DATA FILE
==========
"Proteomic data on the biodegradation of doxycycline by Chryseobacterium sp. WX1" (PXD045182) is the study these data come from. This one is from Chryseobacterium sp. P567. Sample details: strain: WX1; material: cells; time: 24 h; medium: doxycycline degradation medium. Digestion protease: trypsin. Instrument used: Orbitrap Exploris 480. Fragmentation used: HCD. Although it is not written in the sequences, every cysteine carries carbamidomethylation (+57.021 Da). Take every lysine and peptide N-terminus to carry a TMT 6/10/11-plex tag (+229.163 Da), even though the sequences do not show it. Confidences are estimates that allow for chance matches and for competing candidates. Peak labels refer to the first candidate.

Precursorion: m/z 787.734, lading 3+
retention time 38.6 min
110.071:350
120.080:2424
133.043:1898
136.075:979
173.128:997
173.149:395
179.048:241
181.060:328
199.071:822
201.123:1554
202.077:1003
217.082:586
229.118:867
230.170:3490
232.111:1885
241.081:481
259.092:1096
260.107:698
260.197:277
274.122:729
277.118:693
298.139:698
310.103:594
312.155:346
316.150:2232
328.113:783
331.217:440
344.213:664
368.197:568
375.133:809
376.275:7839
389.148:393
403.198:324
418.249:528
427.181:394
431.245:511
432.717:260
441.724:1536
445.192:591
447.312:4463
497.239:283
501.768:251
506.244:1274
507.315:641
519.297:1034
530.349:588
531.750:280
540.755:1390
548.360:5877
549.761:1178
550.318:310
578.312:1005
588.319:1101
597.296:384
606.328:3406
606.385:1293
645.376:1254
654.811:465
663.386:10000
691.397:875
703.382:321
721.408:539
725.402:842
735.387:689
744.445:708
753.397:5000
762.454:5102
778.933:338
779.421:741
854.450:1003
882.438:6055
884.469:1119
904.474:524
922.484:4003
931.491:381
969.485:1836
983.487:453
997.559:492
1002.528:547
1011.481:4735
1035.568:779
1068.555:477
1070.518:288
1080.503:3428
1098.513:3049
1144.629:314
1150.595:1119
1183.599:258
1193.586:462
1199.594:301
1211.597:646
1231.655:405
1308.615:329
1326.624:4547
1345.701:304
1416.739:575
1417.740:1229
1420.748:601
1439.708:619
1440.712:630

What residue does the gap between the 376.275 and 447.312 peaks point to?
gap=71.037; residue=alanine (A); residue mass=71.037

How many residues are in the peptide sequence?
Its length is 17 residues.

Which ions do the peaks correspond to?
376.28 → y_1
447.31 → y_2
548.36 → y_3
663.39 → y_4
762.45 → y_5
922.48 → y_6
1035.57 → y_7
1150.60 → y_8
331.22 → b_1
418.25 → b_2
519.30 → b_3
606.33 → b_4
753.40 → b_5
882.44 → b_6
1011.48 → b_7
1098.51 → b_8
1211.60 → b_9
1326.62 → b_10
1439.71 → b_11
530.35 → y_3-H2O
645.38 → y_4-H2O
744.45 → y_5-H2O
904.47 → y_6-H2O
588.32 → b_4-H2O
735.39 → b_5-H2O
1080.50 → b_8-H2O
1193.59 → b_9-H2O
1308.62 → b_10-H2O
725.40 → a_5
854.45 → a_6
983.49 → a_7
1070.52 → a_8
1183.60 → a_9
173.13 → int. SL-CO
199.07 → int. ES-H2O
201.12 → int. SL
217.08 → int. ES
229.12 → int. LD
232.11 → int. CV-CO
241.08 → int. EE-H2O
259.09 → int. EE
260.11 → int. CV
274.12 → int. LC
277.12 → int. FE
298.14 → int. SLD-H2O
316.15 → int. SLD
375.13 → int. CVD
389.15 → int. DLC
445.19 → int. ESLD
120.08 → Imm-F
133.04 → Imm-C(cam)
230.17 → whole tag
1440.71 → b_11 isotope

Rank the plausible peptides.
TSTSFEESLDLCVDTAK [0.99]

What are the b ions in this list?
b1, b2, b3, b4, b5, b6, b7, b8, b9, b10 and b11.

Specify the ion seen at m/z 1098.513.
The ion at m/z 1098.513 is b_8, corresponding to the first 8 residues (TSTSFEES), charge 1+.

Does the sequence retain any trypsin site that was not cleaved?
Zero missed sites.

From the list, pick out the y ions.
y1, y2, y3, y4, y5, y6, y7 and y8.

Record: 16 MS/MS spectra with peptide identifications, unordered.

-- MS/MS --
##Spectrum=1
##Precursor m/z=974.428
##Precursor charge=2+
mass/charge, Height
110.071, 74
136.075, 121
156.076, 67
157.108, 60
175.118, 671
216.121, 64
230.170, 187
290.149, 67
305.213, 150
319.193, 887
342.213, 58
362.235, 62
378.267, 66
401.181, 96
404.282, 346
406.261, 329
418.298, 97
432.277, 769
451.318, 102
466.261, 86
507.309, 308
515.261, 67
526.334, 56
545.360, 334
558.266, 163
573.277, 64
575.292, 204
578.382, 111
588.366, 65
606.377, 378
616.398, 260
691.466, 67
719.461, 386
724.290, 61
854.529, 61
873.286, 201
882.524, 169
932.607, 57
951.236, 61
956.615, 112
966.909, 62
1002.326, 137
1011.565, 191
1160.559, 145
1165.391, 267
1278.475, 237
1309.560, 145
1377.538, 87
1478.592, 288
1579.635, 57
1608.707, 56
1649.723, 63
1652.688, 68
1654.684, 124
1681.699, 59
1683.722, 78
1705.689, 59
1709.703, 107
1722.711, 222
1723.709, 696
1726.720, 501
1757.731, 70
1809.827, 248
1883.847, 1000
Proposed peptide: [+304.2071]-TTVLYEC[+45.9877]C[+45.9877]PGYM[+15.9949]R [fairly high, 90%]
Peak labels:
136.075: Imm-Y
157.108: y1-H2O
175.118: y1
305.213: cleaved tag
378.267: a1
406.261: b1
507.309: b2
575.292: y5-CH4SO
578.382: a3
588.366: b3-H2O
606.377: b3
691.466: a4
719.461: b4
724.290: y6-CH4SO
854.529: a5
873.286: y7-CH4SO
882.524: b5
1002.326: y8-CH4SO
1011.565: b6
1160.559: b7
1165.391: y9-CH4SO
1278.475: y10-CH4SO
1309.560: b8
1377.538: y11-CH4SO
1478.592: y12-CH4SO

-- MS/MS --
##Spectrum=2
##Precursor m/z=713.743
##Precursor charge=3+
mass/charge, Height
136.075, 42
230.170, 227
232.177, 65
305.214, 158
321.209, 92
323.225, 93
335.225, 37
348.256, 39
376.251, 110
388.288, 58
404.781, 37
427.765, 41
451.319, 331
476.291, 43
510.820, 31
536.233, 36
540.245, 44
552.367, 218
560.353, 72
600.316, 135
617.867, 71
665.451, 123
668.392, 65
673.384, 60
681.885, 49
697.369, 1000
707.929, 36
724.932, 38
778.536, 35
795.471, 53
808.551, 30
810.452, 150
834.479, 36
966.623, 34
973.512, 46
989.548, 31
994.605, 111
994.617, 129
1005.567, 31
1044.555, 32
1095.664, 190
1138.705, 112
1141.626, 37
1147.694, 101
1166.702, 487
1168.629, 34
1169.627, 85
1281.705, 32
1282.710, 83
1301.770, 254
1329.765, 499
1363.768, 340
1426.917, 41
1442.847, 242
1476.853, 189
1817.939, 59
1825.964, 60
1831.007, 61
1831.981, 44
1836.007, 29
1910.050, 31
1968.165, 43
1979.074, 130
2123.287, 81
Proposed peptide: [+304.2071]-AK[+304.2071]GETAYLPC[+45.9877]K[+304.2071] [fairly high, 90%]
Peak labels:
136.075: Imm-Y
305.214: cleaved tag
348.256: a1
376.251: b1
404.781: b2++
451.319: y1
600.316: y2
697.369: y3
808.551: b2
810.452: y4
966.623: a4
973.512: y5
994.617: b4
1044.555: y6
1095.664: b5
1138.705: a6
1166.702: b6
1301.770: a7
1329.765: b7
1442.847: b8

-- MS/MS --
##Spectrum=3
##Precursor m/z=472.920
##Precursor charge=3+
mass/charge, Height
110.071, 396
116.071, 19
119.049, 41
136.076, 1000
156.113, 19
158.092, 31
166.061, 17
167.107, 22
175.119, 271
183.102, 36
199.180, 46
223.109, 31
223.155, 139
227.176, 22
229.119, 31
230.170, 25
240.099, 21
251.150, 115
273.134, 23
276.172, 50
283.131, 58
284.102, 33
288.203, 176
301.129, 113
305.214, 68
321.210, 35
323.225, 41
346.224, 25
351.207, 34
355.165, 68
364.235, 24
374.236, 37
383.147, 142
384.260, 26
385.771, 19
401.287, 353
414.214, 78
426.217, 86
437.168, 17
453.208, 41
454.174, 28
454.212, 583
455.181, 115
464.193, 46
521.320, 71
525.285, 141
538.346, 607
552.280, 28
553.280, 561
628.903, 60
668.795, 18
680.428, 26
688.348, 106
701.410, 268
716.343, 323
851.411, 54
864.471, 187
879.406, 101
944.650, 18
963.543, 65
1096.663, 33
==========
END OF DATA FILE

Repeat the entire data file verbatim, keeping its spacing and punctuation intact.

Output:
"Proteomic data on the biodegradation of doxycycline by Chryseobacterium sp. WX1" (PXD045182) is the study these data come from. This one is from Chryseobacterium sp. P567. Sample details: strain: WX1; material: cells; time: 24 h; medium: doxycycline degradation medium. Digestion protease: trypsin. Instrument used: Orbitrap Exploris 480. Fragmentation used: HCD. Although it is not written in the sequences, every cysteine carries carbamidomethylation (+57.021 Da). Take every lysine and peptide N-terminus to carry a TMT 6/10/11-plex tag (+229.163 Da), even though the sequences do not show it. Confidences are estimates that allow for chance matches and for competing candidates. Peak labels refer to the first candidate.

Precursorion: m/z 787.734, lading 3+
retention time 38.6 min
110.071:350
120.080:2424
133.043:1898
136.075:979
173.128:997
173.149:395
179.048:241
181.060:328
199.071:822
201.123:1554
202.077:1003
217.082:586
229.118:867
230.170:3490
232.111:1885
241.081:481
259.092:1096
260.107:698
260.197:277
274.122:729
277.118:693
298.139:698
310.103:594
312.155:346
316.150:2232
328.113:783
331.217:440
344.213:664
368.197:568
375.133:809
376.275:7839
389.148:393
403.198:324
418.249:528
427.181:394
431.245:511
432.717:260
441.724:1536
445.192:591
447.312:4463
497.239:283
501.768:251
506.244:1274
507.315:641
519.297:1034
530.349:588
531.750:280
540.755:1390
548.360:5877
549.761:1178
550.318:310
578.312:1005
588.319:1101
597.296:384
606.328:3406
606.385:1293
645.376:1254
654.811:465
663.386:10000
691.397:875
703.382:321
721.408:539
725.402:842
735.387:689
744.445:708
753.397:5000
762.454:5102
778.933:338
779.421:741
854.450:1003
882.438:6055
884.469:1119
904.474:524
922.484:4003
931.491:381
969.485:1836
983.487:453
997.559:492
1002.528:547
1011.481:4735
1035.568:779
1068.555:477
1070.518:288
1080.503:3428
1098.513:3049
1144.629:314
1150.595:1119
1183.599:258
1193.586:462
1199.594:301
1211.597:646
1231.655:405
1308.615:329
1326.624:4547
1345.701:304
1416.739:575
1417.740:1229
1420.748:601
1439.708:619
1440.712:630

What residue does the gap between the 376.275 and 447.312 peaks point to?
gap=71.037; residue=alanine (A); residue mass=71.037

How many residues are in the peptide sequence?
Its length is 17 residues.

Which ions do the peaks correspond to?
376.28 → y_1
447.31 → y_2
548.36 → y_3
663.39 → y_4
762.45 → y_5
922.48 → y_6
1035.57 → y_7
1150.60 → y_8
331.22 → b_1
418.25 → b_2
519.30 → b_3
606.33 → b_4
753.40 → b_5
882.44 → b_6
1011.48 → b_7
1098.51 → b_8
1211.60 → b_9
1326.62 → b_10
1439.71 → b_11
530.35 → y_3-H2O
645.38 → y_4-H2O
744.45 → y_5-H2O
904.47 → y_6-H2O
588.32 → b_4-H2O
735.39 → b_5-H2O
1080.50 → b_8-H2O
1193.59 → b_9-H2O
1308.62 → b_10-H2O
725.40 → a_5
854.45 → a_6
983.49 → a_7
1070.52 → a_8
1183.60 → a_9
173.13 → int. SL-CO
199.07 → int. ES-H2O
201.12 → int. SL
217.08 → int. ES
229.12 → int. LD
232.11 → int. CV-CO
241.08 → int. EE-H2O
259.09 → int. EE
260.11 → int. CV
274.12 → int. LC
277.12 → int. FE
298.14 → int. SLD-H2O
316.15 → int. SLD
375.13 → int. CVD
389.15 → int. DLC
445.19 → int. ESLD
120.08 → Imm-F
133.04 → Imm-C(cam)
230.17 → whole tag
1440.71 → b_11 isotope

Rank the plausible peptides.
TSTSFEESLDLCVDTAK [0.99]

What are the b ions in this list?
b1, b2, b3, b4, b5, b6, b7, b8, b9, b10 and b11.

Specify the ion seen at m/z 1098.513.
The ion at m/z 1098.513 is b_8, corresponding to the first 8 residues (TSTSFEES), charge 1+.

Does the sequence retain any trypsin site that was not cleaved?
Zero missed sites.

From the list, pick out the y ions.
y1, y2, y3, y4, y5, y6, y7 and y8.

Record: 16 MS/MS spectra with peptide identifications, unordered.

-- MS/MS --
##Spectrum=1
##Precursor m/z=974.428
##Precursor charge=2+
mass/charge, Height
110.071, 74
136.075, 121
156.076, 67
157.108, 60
175.118, 671
216.121, 64
230.170, 187
290.149, 67
305.213, 150
319.193, 887
342.213, 58
362.235, 62
378.267, 66
401.181, 96
404.282, 346
406.261, 329
418.298, 97
432.277, 769
451.318, 102
466.261, 86
507.309, 308
515.261, 67
526.334, 56
545.360, 334
558.266, 163
573.277, 64
575.292, 204
578.382, 111
588.366, 65
606.377, 378
616.398, 260
691.466, 67
719.461, 386
724.290, 61
854.529, 61
873.286, 201
882.524, 169
932.607, 57
951.236, 61
956.615, 112
966.909, 62
1002.326, 137
1011.565, 191
1160.559, 145
1165.391, 267
1278.475, 237
1309.560, 145
1377.538, 87
1478.592, 288
1579.635, 57
1608.707, 56
1649.723, 63
1652.688, 68
1654.684, 124
1681.699, 59
1683.722, 78
1705.689, 59
1709.703, 107
1722.711, 222
1723.709, 696
1726.720, 501
1757.731, 70
1809.827, 248
1883.847, 1000
Proposed peptide: [+304.2071]-TTVLYEC[+45.9877]C[+45.9877]PGYM[+15.9949]R [fairly high, 90%]
Peak labels:
136.075: Imm-Y
157.108: y1-H2O
175.118: y1
305.213: cleaved tag
378.267: a1
406.261: b1
507.309: b2
575.292: y5-CH4SO
578.382: a3
588.366: b3-H2O
606.377: b3
691.466: a4
719.461: b4
724.290: y6-CH4SO
854.529: a5
873.286: y7-CH4SO
882.524: b5
1002.326: y8-CH4SO
1011.565: b6
1160.559: b7
1165.391: y9-CH4SO
1278.475: y10-CH4SO
1309.560: b8
1377.538: y11-CH4SO
1478.592: y12-CH4SO

-- MS/MS --
##Spectrum=2
##Precursor m/z=713.743
##Precursor charge=3+
mass/charge, Height
136.075, 42
230.170, 227
232.177, 65
305.214, 158
321.209, 92
323.225, 93
335.225, 37
348.256, 39
376.251, 110
388.288, 58
404.781, 37
427.765, 41
451.319, 331
476.291, 43
510.820, 31
536.233, 36
540.245, 44
552.367, 218
560.353, 72
600.316, 135
617.867, 71
665.451, 123
668.392, 65
673.384, 60
681.885, 49
697.369, 1000
707.929, 36
724.932, 38
778.536, 35
795.471, 53
808.551, 30
810.452, 150
834.479, 36
966.623, 34
973.512, 46
989.548, 31
994.605, 111
994.617, 129
1005.567, 31
1044.555, 32
1095.664, 190
1138.705, 112
1141.626, 37
1147.694, 101
1166.702, 487
1168.629, 34
1169.627, 85
1281.705, 32
1282.710, 83
1301.770, 254
1329.765, 499
1363.768, 340
1426.917, 41
1442.847, 242
1476.853, 189
1817.939, 59
1825.964, 60
1831.007, 61
1831.981, 44
1836.007, 29
1910.050, 31
1968.165, 43
1979.074, 130
2123.287, 81
Proposed peptide: [+304.2071]-AK[+304.2071]GETAYLPC[+45.9877]K[+304.2071] [fairly high, 90%]
Peak labels:
136.075: Imm-Y
305.214: cleaved tag
348.256: a1
376.251: b1
404.781: b2++
451.319: y1
600.316: y2
697.369: y3
808.551: b2
810.452: y4
966.623: a4
973.512: y5
994.617: b4
1044.555: y6
1095.664: b5
1138.705: a6
1166.702: b6
1301.770: a7
1329.765: b7
1442.847: b8

-- MS/MS --
##Spectrum=3
##Precursor m/z=472.920
##Precursor charge=3+
mass/charge, Height
110.071, 396
116.071, 19
119.049, 41
136.076, 1000
156.113, 19
158.092, 31
166.061, 17
167.107, 22
175.119, 271
183.102, 36
199.180, 46
223.109, 31
223.155, 139
227.176, 22
229.119, 31
230.170, 25
240.099, 21
251.150, 115
273.134, 23
276.172, 50
283.131, 58
284.102, 33
288.203, 176
301.129, 113
305.214, 68
321.210, 35
323.225, 41
346.224, 25
351.207, 34
355.165, 68
364.235, 24
374.236, 37
383.147, 142
384.260, 26
385.771, 19
401.287, 353
414.214, 78
426.217, 86
437.168, 17
453.208, 41
454.174, 28
454.212, 583
455.181, 115
464.193, 46
521.320, 71
525.285, 141
538.346, 607
552.280, 28
553.280, 561
628.903, 60
668.795, 18
680.428, 26
688.348, 106
701.410, 268
716.343, 323
851.411, 54
864.471, 187
879.406, 101
944.650, 18
963.543, 65
1096.663, 33